How to Troubleshoot a Home Well Water System

Troubleshooting your home well water system is an easy process when you break down your water problems into symptoms and then research to find the cure. Most water symptoms are traced back to only a few simple causes --- some more costly than others. If your well was properly constructed by a licensed contractor, then it's likely the problems you are experiencing can be solved with simple and inexpensive measures such as testing or shocking.

Use the Symptom/Cure Approach

Analyzing the quality of your tap water is the first step in troubleshooting your well.
  1. Make a list of water symptoms. Common symptoms include reduced flow to the house, the appearance of sediment in the water, any change in water quality such as odor or taste, and spurting fixtures that yield discolored water.

  2. Match your water symptoms with possible causes. Reduced water yield is attributed to several factors: low water table, incrustation buildup on the casing and screens, overpumping or poor construction.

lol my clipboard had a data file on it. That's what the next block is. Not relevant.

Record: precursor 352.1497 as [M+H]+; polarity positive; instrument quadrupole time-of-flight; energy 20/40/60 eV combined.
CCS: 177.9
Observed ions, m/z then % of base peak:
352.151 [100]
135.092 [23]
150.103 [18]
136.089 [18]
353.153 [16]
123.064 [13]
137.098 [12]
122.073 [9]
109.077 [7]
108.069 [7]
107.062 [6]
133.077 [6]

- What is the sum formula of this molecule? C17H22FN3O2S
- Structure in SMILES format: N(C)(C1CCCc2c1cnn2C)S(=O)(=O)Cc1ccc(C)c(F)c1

The presence of sediment in your water can mean your casing is failing, there is corrosion present, you are overpumping the well or it was poorly designed.

    Changes in water quality can point to corrosion, contamination or biofouling.

    Spurting fixtures with cloudy water usually mean there are gases such as methane or carbon dioxide present.

  3. Take a water sample. You can buy simple home water testing kits at your local home improvement store. By testing your own water, you'll save money and time. Your water problems may be as simple as installing a filtration system to filter out unwanted elements.

  4. Call in a contractor or plumber to do a well inspection. Your water problems may be resolved by a simple shock chlorination, or the well may need cleaning with brushing, fracking or high-pressure jetting.


  • If you or someone in your house becomes ill, and you suspect your water is the culprit, do not rely on home testing kits. At this point it's necessary to call in a professional, who can test for bacteria or contamination that home testing can miss.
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